State Banking Representative Superintendent Adrienne A. Harris Statement on FSOC Nonbank Mortgage Servicing Report

State Banking Representative Superintendent Adrienne A. Harris Statement on FSOC Nonbank Mortgage Servicing Report

Statement by Superintendent Adrienne A. Harris New York State Department of Financial Services on The Report on Nonbank Mortgage Servicing by the Financial Stability Oversight Council

First, I would like to acknowledge the work of the FSOC Secretariat, Federal Reserve, and Ginnie Mae staff who led the drafting of the report. I am proud to be here today representing the CSBS and my fellow state financial regulators. Having the state perspective here today is critical because states are the primary prudential regulators of nonbank mortgage companies.

This market has changed considerably since the 2008 financial crisis. In 2008, nonbank mortgage companies had servicing rights on four percent of mortgages. Fourteen years later, in 2022, that had increased over 13 times to 54 percent of the market. Along with that period of enormous growth, market participants have experienced a rapidly changing credit environment and market conditions.

As today’s report shows, over this period, states have been working to enhance supervision of these entities. The report also acknowledges, however, that state regulators and federal agencies need to do more. We can better coordinate supervision and strengthen regulatory tools, working together to maintain a safe and sound financial system.

Since the 2008 crisis, state regulators have increased collaboration on the supervision of nonbank mortgage companies. The states have established model prudential standards, raising the bar for supervision across the country. We also have adopted new processes and tools to license and examine these institutions on a multi- state basis.

But the report rightly notes more work is needed to facilitate robust, real-time information sharing among state regulators and federal supervisors of the mortgage sector.

Like FSOC has recommended over the past decade, I support efforts to strengthen coordination. This includes the recommendation that Congress remove legal impediments to information sharing between Ginnie Mae and state regulators. Collaboration between state regulators and federal agencies is key to ensuring that the housing market and homeowners are protected at all times, particularly during periods of economic volatility or stress.

I would also like to highlight a few other findings in today’s report.

First, the FSOC report discusses the costs and complexities of current Ginnie Mae program requirements. These requirements, including servicing advance obligations, contribute to liquidity risk and industry concentration. The report notes that we can strengthen the resiliency of this program by modernizing operational requirements for counterparties. Such reforms also could increase the value of mortgage servicing rights and expand market participation.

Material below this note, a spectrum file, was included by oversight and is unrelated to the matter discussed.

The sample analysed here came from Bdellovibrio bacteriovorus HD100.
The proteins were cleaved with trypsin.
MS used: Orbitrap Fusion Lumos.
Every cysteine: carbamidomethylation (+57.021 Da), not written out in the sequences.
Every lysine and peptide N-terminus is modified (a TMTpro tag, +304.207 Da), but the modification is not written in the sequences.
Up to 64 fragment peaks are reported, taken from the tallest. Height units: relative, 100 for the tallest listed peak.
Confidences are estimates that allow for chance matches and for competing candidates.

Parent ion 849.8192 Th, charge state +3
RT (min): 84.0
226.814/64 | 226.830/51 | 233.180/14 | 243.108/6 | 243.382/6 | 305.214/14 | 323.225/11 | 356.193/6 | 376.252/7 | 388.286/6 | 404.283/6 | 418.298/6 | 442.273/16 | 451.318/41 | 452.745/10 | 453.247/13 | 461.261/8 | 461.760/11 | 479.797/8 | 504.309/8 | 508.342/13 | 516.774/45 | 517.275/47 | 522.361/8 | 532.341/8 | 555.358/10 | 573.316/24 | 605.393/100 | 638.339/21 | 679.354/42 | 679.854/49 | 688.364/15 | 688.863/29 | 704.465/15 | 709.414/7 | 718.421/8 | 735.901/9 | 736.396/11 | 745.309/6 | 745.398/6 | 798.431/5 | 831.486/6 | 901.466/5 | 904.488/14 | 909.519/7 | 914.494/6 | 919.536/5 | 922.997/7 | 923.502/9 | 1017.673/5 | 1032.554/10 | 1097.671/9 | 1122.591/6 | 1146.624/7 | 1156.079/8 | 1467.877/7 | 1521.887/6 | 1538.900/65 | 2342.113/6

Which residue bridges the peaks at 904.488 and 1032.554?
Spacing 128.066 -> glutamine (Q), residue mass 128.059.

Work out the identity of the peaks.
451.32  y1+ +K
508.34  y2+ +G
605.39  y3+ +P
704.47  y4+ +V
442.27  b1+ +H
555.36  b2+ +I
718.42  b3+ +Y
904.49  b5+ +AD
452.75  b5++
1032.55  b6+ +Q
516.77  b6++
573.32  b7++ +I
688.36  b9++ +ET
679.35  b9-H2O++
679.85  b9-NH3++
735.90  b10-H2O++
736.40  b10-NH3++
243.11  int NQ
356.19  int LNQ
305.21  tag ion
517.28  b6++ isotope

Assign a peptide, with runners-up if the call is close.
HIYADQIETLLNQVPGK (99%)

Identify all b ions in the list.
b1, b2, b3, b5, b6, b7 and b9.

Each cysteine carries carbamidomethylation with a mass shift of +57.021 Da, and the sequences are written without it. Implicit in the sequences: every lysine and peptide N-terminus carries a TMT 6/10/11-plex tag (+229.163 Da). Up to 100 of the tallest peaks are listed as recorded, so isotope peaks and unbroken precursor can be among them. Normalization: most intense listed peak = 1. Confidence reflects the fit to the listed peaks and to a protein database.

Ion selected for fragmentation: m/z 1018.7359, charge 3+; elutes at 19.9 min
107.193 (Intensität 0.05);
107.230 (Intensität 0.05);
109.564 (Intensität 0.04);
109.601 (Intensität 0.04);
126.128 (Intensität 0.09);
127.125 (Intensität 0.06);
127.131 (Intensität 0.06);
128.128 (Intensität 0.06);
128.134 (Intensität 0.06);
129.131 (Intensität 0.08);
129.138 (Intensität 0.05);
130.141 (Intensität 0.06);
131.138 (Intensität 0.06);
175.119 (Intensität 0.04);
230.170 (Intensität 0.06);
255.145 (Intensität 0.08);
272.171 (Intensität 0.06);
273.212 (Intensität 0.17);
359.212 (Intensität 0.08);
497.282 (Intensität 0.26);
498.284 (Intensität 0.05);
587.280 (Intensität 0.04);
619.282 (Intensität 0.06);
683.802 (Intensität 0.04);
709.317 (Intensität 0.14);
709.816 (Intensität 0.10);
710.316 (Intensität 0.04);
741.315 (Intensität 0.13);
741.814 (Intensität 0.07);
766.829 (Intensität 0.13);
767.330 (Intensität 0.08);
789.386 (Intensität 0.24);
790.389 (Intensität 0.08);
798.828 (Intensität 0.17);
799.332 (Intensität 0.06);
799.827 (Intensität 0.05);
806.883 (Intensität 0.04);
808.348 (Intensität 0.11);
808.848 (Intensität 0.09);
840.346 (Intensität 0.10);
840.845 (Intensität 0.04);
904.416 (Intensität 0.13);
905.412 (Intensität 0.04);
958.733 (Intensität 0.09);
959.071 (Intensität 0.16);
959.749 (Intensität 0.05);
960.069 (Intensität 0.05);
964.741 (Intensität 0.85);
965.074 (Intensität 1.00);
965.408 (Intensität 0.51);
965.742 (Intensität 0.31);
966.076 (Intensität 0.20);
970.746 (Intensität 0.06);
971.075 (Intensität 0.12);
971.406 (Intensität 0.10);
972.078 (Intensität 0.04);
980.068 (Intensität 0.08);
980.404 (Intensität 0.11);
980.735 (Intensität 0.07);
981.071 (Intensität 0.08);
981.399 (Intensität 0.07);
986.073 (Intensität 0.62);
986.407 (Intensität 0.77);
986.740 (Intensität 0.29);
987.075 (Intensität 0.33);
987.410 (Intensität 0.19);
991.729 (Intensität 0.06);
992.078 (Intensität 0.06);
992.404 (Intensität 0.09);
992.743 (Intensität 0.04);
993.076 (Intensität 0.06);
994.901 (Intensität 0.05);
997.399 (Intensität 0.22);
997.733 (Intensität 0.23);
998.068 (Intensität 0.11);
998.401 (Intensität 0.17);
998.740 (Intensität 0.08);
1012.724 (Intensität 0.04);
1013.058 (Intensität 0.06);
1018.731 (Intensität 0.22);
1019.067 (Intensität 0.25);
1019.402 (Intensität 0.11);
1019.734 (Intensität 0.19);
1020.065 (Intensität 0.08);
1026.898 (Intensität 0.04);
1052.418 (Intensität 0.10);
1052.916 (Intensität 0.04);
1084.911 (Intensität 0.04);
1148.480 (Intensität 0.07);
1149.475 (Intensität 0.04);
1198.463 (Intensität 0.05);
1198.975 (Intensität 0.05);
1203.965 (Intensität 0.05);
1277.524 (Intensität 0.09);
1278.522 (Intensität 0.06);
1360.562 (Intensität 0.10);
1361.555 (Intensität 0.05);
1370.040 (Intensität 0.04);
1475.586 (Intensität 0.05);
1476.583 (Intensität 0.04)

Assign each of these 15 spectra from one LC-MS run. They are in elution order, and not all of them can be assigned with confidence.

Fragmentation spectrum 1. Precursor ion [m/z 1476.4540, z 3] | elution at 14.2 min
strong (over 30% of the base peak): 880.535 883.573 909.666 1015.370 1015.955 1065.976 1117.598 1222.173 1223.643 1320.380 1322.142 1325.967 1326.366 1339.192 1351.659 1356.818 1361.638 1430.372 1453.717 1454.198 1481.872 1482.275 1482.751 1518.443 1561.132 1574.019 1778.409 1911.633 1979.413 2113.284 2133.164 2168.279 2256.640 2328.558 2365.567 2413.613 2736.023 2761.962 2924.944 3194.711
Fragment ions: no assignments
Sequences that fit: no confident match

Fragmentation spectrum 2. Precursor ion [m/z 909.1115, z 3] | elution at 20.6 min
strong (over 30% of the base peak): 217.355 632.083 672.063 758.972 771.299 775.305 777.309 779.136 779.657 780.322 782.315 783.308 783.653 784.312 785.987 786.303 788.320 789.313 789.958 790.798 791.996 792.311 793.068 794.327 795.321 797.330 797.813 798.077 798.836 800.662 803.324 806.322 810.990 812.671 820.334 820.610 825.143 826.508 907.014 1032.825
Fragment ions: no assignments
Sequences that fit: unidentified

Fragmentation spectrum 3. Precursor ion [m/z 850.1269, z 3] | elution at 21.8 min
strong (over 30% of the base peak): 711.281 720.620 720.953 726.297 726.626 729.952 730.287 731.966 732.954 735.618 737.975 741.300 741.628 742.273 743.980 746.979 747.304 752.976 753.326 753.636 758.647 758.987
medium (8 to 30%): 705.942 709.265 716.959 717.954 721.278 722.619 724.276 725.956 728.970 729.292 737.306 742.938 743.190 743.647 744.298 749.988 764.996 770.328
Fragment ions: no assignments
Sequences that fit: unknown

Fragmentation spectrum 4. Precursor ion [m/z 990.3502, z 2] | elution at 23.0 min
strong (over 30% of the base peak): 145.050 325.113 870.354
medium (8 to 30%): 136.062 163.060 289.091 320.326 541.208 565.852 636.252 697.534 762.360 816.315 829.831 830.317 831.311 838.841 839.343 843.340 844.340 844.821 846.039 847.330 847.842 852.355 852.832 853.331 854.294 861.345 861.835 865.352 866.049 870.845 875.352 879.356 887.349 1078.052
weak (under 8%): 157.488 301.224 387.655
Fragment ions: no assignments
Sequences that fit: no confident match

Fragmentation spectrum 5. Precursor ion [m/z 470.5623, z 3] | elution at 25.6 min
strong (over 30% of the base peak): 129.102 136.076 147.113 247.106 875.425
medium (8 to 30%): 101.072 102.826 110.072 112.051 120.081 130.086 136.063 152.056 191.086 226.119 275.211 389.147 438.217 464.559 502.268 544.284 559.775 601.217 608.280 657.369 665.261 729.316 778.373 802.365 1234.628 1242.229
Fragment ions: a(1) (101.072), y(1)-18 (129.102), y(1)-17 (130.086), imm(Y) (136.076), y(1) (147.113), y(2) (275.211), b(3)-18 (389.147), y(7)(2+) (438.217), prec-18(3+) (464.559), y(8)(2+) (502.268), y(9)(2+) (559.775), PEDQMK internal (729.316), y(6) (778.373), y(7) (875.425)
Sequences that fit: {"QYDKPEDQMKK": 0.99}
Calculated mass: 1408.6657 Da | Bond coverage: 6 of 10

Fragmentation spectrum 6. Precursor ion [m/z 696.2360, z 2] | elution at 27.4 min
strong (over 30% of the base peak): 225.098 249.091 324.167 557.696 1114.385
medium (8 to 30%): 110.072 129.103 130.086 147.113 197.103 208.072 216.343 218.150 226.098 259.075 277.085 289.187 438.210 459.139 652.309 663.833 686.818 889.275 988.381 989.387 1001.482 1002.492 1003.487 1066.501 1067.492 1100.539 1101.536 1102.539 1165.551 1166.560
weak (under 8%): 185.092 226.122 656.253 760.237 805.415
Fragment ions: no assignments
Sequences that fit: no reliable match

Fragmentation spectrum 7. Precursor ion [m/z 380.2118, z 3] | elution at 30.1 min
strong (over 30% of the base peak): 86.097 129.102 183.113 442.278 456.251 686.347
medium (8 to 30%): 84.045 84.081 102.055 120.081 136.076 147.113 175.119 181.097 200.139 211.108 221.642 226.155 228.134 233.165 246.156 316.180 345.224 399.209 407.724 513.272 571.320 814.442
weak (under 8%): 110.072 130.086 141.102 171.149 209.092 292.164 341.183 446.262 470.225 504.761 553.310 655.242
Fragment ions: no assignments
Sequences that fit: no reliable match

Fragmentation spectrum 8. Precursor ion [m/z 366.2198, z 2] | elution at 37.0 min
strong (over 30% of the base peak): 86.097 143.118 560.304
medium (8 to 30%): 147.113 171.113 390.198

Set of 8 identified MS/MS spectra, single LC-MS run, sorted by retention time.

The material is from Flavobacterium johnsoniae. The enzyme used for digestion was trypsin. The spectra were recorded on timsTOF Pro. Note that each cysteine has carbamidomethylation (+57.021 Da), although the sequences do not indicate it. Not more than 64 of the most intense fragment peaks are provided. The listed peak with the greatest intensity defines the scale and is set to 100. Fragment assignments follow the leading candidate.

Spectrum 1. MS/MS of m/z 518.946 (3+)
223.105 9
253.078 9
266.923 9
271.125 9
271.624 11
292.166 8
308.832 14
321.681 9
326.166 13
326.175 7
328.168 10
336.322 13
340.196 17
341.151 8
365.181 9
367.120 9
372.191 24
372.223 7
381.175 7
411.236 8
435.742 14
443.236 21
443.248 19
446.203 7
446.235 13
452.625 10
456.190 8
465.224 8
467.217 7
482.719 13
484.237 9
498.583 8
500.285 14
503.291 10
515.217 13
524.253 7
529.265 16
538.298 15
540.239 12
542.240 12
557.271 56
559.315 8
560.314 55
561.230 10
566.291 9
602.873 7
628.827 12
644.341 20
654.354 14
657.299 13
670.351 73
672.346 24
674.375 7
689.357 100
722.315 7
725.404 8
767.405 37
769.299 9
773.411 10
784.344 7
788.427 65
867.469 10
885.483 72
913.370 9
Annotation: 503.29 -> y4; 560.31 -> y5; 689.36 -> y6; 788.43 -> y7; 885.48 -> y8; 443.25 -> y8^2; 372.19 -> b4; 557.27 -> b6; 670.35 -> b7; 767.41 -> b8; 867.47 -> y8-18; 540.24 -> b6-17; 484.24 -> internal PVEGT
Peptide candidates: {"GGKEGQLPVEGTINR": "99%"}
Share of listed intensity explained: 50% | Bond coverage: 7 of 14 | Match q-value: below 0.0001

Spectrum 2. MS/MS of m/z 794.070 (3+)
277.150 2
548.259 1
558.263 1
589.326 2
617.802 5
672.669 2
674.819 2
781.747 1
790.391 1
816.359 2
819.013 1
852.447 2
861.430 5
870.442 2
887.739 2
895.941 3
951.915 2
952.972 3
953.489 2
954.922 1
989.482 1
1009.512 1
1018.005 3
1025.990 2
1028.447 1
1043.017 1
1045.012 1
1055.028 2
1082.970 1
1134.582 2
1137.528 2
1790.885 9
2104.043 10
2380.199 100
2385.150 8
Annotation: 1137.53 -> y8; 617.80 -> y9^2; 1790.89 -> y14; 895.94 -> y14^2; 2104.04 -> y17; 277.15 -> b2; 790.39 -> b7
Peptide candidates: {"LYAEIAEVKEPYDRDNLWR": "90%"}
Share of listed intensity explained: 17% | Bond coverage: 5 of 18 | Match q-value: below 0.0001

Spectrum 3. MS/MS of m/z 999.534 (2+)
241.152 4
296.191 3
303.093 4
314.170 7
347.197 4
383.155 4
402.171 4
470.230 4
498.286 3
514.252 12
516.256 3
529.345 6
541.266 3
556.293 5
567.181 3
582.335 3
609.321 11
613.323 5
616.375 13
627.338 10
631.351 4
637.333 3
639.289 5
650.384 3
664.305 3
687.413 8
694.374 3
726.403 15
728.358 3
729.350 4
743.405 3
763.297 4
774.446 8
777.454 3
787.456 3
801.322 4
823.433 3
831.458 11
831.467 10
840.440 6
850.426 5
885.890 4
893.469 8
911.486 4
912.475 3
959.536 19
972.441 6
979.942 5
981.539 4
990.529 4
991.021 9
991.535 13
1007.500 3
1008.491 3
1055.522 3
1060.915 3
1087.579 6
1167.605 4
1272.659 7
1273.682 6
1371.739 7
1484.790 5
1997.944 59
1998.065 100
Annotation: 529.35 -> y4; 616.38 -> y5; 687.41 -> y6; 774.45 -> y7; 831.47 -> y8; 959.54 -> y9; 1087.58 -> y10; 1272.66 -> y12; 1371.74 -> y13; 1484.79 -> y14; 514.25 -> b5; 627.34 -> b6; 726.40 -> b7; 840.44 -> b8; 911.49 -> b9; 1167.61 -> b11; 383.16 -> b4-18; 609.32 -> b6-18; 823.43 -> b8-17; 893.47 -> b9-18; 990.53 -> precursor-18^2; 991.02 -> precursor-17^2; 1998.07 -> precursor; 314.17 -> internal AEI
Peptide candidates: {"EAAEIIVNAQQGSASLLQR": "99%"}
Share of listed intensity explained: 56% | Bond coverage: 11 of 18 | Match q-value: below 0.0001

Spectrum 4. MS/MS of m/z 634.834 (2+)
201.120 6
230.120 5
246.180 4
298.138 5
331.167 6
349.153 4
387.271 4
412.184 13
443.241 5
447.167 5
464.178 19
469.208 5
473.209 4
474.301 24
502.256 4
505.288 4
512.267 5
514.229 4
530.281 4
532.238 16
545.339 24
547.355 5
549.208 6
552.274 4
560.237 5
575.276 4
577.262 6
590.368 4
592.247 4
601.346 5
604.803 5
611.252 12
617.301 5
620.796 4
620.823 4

Next, the report recommends that state regulators require the largest nonbank servicers adopt recovery and resolution plans. Given the growth in this industry, such plans could be useful in promoting normal market functions in times of economic stress. If adopted, regulators should develop requirements that recognize the unique characteristics of the nonbank mortgage market, including the contractual restrictions on counterparties that affect execution of such plans. But to be effective, such plans cannot be a one-time exercise left to sit on a shelf collecting dust until a crisis strikes. They must be practical, actionable, tested and kept up to date.

The report also recommends the establishment of a liquidity fund for nonbank mortgage servicers that are in bankruptcy or distress. Additional efforts to mitigate servicing disruptions make sense, but creating new liquidity programs raises complex operational and policy questions that warrant further development. A feasibility study to fully explore these issues will help policymakers make informed, data-driven evaluations of proposals, including considerations of unintended consequences.

I know all policymakers can agree that continued close collaboration and innovation by state regulators and federal agencies will strengthen our mortgage market.

Today’s report provides a helpful snapshot of the current state of the nonbank mortgage market and provides a set of thoughtful initial recommendations. I look forward to working with my fellow Council members, Congress, and my colleagues in the states to further analyze and develop these proposals.

Together we will continue to foster the health and stability of a nonbank mortgage market that serves and protects all consumers.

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